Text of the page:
Chuck’s older son, Andrew, succeeded his dad as publisher of the JT, and expanded the parent company with several successful secular publications while selling Jewish newspapers his father had bought in Detroit, Palm Beach, Fla., and Atlanta.
One unique aspect of the Baltimore Jewish population is that about one-third of the community identifies as Orthodox, and much of it is haredi. Many felt that the JT was insensitive in its coverage or increasingly irrelevant. Their alienation increased sharply when, in 2007, my friend and longtime colleague, editor Phil Jacobs, began writing a series of hard-hitting reports about rabbinic sexual abuse in the local Orthodox community.
Given the criticism that the stories were lashon hora and excessive, growing numbers of Orthodox Baltimoreans stopped reading the JT, which for a brief time launched an alternative publication geared to appeal to that community.
With subscriptions declining and the JT already dealing with the industry-wide challenges presented by the Internet and young people’s aversion to paying for news, a lawsuit from its longtime printer delivered the lethal blow.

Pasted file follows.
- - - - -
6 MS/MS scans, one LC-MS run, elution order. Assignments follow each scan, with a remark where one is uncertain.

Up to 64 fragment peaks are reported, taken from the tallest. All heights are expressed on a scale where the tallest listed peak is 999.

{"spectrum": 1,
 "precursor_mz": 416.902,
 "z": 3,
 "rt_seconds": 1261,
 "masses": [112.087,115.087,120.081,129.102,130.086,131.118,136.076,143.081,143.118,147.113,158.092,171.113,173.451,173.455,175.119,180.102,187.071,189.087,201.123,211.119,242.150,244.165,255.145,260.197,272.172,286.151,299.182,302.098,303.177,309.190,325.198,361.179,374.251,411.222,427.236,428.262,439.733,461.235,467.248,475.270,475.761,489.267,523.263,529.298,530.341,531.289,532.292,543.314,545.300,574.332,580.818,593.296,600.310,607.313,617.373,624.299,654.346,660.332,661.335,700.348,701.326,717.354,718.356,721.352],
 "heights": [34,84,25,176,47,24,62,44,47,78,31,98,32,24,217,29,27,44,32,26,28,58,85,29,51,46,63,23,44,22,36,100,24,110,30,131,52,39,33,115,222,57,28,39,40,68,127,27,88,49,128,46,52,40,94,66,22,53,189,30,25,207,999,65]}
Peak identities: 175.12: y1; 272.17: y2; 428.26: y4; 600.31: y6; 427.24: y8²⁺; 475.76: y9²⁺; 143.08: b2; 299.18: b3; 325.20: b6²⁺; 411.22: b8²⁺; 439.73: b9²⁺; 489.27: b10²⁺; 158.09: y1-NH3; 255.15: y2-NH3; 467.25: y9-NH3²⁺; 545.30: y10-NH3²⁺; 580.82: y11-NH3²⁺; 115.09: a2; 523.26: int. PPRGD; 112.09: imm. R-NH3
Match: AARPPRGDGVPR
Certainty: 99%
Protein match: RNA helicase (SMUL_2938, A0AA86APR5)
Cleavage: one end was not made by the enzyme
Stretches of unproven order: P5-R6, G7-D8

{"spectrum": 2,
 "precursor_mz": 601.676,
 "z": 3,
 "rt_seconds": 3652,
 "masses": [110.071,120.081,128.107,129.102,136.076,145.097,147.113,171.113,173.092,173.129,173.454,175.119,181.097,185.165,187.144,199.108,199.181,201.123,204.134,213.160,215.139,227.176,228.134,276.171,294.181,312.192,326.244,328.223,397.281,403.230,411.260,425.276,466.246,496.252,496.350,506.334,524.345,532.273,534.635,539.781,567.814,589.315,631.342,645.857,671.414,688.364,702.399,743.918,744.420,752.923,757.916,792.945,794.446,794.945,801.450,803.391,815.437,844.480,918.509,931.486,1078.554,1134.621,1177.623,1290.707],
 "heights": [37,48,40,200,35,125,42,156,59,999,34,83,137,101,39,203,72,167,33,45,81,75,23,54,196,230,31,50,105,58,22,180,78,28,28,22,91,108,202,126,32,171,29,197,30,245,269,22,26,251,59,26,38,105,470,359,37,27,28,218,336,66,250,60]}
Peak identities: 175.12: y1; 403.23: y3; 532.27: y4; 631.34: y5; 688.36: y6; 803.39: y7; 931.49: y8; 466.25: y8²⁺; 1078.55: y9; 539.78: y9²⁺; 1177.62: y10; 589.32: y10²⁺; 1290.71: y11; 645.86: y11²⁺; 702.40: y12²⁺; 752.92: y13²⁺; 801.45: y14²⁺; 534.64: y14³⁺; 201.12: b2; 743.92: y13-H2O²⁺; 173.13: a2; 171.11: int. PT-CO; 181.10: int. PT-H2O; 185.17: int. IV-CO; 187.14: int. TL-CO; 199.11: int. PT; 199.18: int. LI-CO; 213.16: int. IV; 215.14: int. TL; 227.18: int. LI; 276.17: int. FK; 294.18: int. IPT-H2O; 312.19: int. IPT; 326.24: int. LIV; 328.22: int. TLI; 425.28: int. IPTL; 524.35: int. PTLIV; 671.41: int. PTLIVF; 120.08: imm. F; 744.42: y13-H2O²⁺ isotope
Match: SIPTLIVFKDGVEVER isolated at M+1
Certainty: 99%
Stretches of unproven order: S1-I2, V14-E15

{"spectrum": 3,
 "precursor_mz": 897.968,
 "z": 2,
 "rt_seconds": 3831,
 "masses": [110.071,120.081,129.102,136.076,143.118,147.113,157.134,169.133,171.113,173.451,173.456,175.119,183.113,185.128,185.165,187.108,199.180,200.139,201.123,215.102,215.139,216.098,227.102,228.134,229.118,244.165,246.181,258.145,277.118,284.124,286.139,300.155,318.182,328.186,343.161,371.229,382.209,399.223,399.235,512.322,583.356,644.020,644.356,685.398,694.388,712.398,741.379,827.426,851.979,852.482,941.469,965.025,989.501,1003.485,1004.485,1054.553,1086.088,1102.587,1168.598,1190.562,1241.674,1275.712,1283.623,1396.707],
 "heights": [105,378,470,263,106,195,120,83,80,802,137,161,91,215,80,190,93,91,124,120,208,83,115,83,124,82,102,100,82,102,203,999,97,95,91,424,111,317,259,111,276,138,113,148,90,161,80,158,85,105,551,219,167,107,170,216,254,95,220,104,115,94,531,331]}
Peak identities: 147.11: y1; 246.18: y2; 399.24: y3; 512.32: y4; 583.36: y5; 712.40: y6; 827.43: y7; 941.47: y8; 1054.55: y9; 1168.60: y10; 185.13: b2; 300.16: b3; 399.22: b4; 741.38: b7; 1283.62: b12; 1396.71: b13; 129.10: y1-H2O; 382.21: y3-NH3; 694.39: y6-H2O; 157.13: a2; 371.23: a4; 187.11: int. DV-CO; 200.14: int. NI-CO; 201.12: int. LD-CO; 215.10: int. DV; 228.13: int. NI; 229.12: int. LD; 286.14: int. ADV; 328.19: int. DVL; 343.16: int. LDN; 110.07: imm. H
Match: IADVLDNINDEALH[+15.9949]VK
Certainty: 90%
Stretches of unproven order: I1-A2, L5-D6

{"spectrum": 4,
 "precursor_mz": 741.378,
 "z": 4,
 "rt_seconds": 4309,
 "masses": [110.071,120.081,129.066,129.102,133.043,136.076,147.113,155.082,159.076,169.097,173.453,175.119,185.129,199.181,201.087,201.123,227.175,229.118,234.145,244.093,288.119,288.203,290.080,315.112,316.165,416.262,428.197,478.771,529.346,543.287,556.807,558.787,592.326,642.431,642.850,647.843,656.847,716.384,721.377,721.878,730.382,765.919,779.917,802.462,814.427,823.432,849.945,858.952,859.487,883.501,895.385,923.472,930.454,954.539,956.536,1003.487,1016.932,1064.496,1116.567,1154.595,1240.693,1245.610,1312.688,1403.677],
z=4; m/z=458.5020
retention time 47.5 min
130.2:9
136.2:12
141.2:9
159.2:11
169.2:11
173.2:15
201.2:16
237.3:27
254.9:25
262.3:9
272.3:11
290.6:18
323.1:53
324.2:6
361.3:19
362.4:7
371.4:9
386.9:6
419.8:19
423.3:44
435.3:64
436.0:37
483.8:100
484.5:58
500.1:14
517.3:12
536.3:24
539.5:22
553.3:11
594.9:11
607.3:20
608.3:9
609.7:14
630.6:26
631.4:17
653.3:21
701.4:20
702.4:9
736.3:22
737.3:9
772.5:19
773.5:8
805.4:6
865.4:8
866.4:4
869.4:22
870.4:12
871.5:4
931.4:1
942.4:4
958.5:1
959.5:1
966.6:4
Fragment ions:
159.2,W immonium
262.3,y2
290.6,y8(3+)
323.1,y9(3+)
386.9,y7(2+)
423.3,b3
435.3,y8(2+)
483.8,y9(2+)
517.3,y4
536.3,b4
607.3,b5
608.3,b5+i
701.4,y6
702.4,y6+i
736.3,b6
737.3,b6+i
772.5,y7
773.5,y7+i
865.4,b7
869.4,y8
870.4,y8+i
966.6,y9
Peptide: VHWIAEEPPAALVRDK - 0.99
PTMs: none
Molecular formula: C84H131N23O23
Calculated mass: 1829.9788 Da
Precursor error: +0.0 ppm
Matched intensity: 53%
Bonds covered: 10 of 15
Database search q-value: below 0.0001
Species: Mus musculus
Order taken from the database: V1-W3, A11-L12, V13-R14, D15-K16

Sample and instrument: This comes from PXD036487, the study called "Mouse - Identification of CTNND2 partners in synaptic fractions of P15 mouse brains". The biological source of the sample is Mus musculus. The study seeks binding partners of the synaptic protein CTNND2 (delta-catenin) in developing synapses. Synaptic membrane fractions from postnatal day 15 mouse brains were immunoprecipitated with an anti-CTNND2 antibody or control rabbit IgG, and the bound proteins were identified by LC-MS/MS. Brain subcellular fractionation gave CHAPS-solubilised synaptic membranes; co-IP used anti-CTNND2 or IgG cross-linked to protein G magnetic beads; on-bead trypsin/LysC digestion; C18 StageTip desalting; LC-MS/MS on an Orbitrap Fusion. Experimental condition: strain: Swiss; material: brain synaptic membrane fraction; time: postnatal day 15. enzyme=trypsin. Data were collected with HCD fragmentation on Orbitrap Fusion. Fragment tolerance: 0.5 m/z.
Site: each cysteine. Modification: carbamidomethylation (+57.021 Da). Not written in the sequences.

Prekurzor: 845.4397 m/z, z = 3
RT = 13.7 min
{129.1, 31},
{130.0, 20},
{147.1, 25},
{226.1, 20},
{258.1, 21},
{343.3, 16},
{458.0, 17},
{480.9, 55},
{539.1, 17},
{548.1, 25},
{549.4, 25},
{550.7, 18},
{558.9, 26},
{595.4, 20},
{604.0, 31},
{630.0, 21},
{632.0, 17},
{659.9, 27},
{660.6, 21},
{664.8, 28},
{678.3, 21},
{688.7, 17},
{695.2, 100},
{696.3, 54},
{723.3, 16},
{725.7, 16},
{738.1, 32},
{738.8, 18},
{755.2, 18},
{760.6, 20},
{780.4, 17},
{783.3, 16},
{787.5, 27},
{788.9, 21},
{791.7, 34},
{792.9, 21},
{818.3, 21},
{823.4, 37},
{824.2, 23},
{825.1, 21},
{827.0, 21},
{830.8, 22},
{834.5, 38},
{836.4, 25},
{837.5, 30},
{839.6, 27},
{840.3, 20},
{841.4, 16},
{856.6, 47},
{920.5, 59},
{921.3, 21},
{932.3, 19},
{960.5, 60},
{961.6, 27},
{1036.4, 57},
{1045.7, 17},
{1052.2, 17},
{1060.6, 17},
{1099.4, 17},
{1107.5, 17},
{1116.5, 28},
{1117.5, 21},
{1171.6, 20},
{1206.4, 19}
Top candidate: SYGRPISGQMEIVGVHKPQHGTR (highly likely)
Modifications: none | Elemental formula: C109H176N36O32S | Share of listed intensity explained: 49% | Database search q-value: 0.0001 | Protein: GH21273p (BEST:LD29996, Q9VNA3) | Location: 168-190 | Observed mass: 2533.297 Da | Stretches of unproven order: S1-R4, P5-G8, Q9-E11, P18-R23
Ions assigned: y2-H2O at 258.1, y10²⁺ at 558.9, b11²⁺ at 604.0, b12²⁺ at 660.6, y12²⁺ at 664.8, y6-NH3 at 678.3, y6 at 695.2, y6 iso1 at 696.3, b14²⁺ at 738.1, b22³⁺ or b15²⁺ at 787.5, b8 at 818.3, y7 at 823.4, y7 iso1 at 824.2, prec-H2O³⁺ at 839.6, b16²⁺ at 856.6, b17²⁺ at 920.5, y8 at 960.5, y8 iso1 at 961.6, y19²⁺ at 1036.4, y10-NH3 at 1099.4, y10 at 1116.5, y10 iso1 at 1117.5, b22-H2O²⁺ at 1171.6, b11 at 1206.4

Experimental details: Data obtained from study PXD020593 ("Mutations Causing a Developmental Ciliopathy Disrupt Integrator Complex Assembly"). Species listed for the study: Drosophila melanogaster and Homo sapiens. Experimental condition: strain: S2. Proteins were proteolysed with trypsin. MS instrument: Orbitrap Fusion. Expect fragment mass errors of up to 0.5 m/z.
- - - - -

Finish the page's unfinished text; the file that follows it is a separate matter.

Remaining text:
It resulted in the JT’s declaration of bankruptcy, major legal fees and a bitter inner struggle that has led to this week’s auction to be held among five bidders. They include the Washington Jewish Week, the Baltimore Sun and several local groups seeking to restore and revitalize a once proud publication that has long served as the pulse of its community.
Whatever the fate of the JT, and I fervently hope for its recovery, it is important that our national and local leaders and philanthropists recognize the value of the Jewish press, and not take for granted the unique role it can and should play in educating and connecting diverse segments in the community. And those leaders should consider what would happen if local Jewish media disappeared from the scene.
I’m not a pessimist, just a realist. And if the Baltimore Jewish Times is this close to being silenced, it could happen anywhere.